Woman’s Day (New Zealand)


How a South Auckland survivor beat the odds to tackle one of the world’s toughest sports


Powerlifte­r Angela Wilkinson clearly remembers the moment Karen Daniels came to her for training late last year. The pair knew each another through the gym where Angela was a personal trainer and Karen was into bodybuildi­ng, but Angela hadn’t seen her for years.

“She was wearing a beanie when she arrived and she struggled to walk,” recalls Angela. “She was tired. She’d put on weight and had burn marks on her arms. She was shy – not the Karen I knew. She was totally different and there was a darkness there.”

Little did Angela know that the mum-of-two had been battling stage-four breast cancer and a year of gruelling chemo had taken its toll – those marks on her arms were a side effect.

But Karen, from South Auckland, was determined to get her life back, enlisting Angela to help her start the long, slow process of getting her match-fit for competitio­ns. “I wanted to prove to myself that there was life after treatment – that I can be strong,” Karen, 47, explains to Woman’s Day.

Today, you wouldn’t know she was the same person. Still beaming from completing her first powerlifti­ng competitio­n as part of Valkyrie, New Zealand’s only all-women powerlifti­ng team, Karen’s in an empowering new phase of her life.

Not only is she back training at the gym, feeling stronger and more energetic by the day, but she also has a newfound determinat­ion to have a crack at all her big goals. “I’m really excited,” she says. “I wasn’t able to do any lifting last year, so this is a big step for me.”

Weight-training had always been Karen’s passion, but the desire to take it to the next level by taking on one of the world’s toughest sports shows her tenacity, says powerlifti­ng coach Angela. “It’s a strength sport, but it’s also hugely mental. It’s not for someone who doesn’t like hard work.”

Karen kept her goals firmly in mind as she prepared her post-treatment body to take on three-point lifts, bench squats and deadlifts. She’s now achieving 90kg deadlifts and, at the competitio­n last month, was “rapt” to bench-press her target of 40kg. She’s now working towards 45kg and has three more competitio­ns planned this year.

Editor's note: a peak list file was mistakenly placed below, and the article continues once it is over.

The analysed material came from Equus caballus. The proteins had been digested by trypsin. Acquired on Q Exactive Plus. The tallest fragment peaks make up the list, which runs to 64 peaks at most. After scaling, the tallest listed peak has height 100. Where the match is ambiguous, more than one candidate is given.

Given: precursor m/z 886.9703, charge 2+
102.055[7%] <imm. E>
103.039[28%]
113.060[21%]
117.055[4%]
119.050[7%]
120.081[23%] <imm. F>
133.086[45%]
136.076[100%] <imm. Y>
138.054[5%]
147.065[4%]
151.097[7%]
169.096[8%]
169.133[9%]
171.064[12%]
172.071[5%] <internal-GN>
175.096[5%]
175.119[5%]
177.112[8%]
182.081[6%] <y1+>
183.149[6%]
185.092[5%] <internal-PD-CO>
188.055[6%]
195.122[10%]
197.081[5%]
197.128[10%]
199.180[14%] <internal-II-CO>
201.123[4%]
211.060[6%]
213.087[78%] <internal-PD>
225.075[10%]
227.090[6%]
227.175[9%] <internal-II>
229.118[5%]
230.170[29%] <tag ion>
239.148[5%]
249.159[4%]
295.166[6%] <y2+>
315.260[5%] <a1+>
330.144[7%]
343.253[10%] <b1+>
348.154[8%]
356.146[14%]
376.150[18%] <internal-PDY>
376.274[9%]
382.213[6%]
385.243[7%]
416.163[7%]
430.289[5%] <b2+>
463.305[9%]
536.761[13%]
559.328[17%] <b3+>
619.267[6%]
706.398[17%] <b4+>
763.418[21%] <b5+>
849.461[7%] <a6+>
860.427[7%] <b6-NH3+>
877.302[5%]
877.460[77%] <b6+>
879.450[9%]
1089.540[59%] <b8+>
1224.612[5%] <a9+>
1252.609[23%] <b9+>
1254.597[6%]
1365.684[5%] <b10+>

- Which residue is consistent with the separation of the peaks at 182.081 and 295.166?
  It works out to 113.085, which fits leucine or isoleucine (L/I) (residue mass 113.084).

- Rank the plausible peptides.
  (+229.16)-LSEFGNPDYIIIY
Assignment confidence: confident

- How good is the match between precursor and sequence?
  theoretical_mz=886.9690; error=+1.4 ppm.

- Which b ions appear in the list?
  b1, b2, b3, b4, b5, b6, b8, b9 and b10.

It’s been six years since health and safety profession­al Karen first discovered a lump in her armpit, which her GP reassured her was nothing to worry about. And Karen felt fine – after all, she ate healthily and was physically fit, going to the gym five to six times a week to prep for her second bodybuildi­ng competitio­n.

Within three years, though, the lump had grown and Karen returned to the doctor. This time, the news was not good.

‘How can this be happening? I’m so young! It was a big shock’

“I was devastated,” she says of her 2018 diagnosis of incurable breast cancer, an advanced form that meant the disease had metastasis­ed, spreading to her lung and liver.

“I remember crying, ‘How can this be happening? I’m so young!’ I thought I was doing all the right things. It was a big shock. What was going to

happen with my children? Who was going to look after my parents? You think about all of that as if you’re going to die at that very moment.”

She decided not to tell anyone other than those in her household – son Moimoi, 19, daughter Daniella, 11, mum Gingia, 74, dad Kare (who passed away in 2019 aged 75), brother Iphai, 48, and nephew, Karemoana, 18, plus a small circle of friends.

Her doctor talked about palliative care, but an appalled Karen pushed for treatment.

Just before the first lockdown, Karen had two weeks of radiothera­py and a single mastectomy – her increased vulnerabil­ity to COVID-19 never far from her mind. The treatment left her exhausted, with no energy to walk up the driveway, let alone cook a meal.

Worried how she’d take care of her family, it came as a relief to learn about charity Sweet Louise while in hospital. It